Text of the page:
Work overload for female engineer: Any recourse?
Ellen Kramer was an experienced engineer and regulatory issues specialist. When hired 2-yr before to work under Special Projects Supervisor Jerry Bambers, paperwork had been neglected for years.
Ellen Kramer was an experienced engineer and regulatory issues specialist. When hired 2-yr before to work under Special Projects Supervisor Jerry Bambers, paperwork had been neglected for years. Continued negligence would have meant major fines and penalties for the company. One of Kramer's chief duties was to straighten out the mess.
She worked hard and made a good deal of progress. One day her boss approached her with a special project he said had to be completed in 6 wk. When Kramer reviewed the assignment she couldn't believe her eyes.
"There's no way this could be done in 6 wk."
Bambers shrugged. "The order comes from the top."
"It's impossible." She urged him to negotiate the time frame. "I'll need 8 wk at least."
"I can't do that, Ellen. An order's an order."
"Then at least hire an experienced consultant to help."
Bambers refused that too. Kramer's first impulse was to quit. But she needed the job. In the next 6 wk, Kramer put in 170 hr of personal overtime including weekends, evenings, and two national holidays. Somehow or other she completed the assignment on schedule.
"I told you it could be done," Bambers said casually, when Kramer handed him the 256-p report.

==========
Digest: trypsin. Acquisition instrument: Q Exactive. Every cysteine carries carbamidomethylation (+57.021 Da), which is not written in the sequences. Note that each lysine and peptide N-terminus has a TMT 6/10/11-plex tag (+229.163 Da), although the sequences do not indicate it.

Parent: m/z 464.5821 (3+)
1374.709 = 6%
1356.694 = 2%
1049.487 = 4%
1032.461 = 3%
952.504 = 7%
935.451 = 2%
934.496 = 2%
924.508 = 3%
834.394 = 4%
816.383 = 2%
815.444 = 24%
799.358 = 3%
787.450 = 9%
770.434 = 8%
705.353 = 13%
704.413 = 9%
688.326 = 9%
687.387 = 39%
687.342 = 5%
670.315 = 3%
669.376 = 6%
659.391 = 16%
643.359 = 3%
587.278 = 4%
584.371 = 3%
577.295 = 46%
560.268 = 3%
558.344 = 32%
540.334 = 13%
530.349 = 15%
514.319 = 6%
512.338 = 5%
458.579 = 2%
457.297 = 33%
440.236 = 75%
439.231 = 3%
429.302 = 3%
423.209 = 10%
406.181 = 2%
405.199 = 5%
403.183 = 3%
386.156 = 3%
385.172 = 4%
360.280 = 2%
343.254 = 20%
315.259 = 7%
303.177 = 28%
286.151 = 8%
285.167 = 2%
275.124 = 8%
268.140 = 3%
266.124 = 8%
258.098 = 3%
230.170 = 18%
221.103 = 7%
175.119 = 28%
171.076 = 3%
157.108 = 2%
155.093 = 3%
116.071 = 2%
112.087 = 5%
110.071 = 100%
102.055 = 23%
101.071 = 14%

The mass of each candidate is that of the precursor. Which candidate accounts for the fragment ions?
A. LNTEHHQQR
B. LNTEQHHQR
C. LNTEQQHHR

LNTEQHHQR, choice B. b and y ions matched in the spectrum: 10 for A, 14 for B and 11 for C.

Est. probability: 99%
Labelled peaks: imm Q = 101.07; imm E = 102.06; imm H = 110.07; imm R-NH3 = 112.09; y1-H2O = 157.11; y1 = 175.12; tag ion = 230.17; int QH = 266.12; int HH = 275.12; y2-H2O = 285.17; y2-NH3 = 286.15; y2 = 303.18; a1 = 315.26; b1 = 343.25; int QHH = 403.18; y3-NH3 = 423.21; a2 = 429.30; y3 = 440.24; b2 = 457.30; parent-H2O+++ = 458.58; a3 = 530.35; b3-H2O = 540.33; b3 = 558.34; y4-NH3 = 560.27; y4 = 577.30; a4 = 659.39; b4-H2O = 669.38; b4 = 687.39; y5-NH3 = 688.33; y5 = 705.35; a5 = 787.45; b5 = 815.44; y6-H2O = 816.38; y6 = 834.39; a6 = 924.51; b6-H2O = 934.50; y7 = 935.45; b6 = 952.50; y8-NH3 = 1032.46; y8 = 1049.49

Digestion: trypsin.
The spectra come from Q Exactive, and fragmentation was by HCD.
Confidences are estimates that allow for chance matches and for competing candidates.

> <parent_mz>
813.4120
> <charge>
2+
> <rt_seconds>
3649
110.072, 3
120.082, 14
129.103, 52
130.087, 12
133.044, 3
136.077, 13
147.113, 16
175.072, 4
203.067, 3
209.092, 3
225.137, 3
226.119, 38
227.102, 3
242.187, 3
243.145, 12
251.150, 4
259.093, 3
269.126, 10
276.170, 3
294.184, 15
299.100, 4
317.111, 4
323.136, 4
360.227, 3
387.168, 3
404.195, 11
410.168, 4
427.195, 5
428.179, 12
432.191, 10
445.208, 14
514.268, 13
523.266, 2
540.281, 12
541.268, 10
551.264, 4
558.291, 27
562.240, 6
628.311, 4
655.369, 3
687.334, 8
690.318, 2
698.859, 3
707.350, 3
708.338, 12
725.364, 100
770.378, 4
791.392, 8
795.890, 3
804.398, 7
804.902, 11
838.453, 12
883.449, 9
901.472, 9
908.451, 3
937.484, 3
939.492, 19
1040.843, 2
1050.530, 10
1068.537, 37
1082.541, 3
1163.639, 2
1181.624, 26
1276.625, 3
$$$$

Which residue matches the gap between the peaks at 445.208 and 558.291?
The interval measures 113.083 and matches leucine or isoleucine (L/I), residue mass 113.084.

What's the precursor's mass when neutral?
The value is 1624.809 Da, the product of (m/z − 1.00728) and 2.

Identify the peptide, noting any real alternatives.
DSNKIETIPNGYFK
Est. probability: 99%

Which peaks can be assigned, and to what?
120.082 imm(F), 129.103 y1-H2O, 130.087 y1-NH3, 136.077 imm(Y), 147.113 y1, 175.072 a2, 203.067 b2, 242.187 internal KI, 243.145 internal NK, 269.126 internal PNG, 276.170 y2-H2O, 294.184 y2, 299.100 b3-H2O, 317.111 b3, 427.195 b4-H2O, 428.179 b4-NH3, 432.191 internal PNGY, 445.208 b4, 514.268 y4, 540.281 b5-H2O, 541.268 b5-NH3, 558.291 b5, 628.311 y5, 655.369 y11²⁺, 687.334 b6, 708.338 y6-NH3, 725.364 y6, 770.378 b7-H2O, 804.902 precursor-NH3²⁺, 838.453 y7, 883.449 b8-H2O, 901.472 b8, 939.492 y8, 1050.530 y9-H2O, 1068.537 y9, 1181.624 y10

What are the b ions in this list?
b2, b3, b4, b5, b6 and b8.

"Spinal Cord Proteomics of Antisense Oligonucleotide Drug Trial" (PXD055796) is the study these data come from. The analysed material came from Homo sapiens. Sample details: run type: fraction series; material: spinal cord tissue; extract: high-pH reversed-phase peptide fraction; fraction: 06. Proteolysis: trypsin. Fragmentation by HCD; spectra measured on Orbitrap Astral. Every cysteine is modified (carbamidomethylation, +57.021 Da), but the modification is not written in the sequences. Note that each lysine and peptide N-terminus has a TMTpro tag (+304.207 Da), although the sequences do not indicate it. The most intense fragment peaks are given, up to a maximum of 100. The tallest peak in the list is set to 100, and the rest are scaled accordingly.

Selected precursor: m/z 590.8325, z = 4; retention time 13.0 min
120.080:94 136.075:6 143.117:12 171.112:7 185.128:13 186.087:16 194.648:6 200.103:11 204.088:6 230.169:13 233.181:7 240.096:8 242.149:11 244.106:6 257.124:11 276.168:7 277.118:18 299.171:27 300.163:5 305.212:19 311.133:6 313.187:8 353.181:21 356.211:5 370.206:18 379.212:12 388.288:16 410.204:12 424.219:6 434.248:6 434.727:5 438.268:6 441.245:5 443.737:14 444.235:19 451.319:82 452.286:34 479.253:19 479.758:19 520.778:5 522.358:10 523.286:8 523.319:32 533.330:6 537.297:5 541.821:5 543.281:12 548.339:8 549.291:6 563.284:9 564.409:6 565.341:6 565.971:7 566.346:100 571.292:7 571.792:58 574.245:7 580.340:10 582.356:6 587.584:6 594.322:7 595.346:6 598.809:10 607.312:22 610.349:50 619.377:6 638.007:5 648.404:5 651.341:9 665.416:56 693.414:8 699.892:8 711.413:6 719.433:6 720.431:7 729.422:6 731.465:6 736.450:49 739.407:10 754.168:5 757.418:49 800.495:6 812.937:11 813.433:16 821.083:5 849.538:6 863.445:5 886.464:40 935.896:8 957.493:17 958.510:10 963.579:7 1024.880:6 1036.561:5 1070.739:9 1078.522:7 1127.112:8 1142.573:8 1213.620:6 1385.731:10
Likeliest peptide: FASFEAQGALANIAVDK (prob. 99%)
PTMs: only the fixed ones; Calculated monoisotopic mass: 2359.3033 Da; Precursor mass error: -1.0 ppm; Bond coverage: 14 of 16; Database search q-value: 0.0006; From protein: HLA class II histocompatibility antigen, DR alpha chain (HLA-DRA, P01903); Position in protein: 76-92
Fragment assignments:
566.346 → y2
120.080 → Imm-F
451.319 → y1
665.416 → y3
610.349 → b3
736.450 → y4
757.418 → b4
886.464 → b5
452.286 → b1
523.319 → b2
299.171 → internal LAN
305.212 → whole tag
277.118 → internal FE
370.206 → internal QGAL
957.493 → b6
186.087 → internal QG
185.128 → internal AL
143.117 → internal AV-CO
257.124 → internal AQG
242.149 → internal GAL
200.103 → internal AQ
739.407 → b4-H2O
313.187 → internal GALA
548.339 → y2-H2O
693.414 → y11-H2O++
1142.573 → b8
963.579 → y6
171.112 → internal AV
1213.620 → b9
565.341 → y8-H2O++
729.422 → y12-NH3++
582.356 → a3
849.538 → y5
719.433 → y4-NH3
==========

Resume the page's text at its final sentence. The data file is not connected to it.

That was all the thanks or recognition she got. The next day Kramer told him she was suing the company.
Bambers laughed. "For what?"
Question : If you were in this situation, what would you do?
O'Brien's verdict: Plant Engineer Jim O'Brien summoned Ellen Kramer to his office, and got her story confirmed by hard evidence. He called Bambers to his office.
"I don't know what Kramer's chance of winning might be if she sued. What concerns me more is the way she was treated. I won't deny the importance of getting that report out on schedule, but a consultant's help would have been quickly approved under the circumstances. I'm going to thank Ellen personally for the job she did. I'm also going to authorize an extra week's vacation, and put her in for a $500 bonus in appreciation for her service. Finally, I'm keeping a close eye on you, Jerry. Unless you can humanize your treatment of the people who report to you, regardless of sex, creed, or color, you won't be long for this world."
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After almost a decade of uncertainty, the confidence of plant floor managers is soaring. Even with a number of challenges and while implementing new technologies, there is a renewed sense of optimism among plant managers about their business and their future.
The respondents to the 2014 Plant Engineering Salary Survey come from throughout the U.S. and serve a variety of industries, but they are uniform in their optimism about manufacturing. This year’s survey found 79% consider manufacturing a secure career. That’s up from 75% in 2013 and significantly higher than the 63% figure when Plant Engineering first started asking that question a decade ago.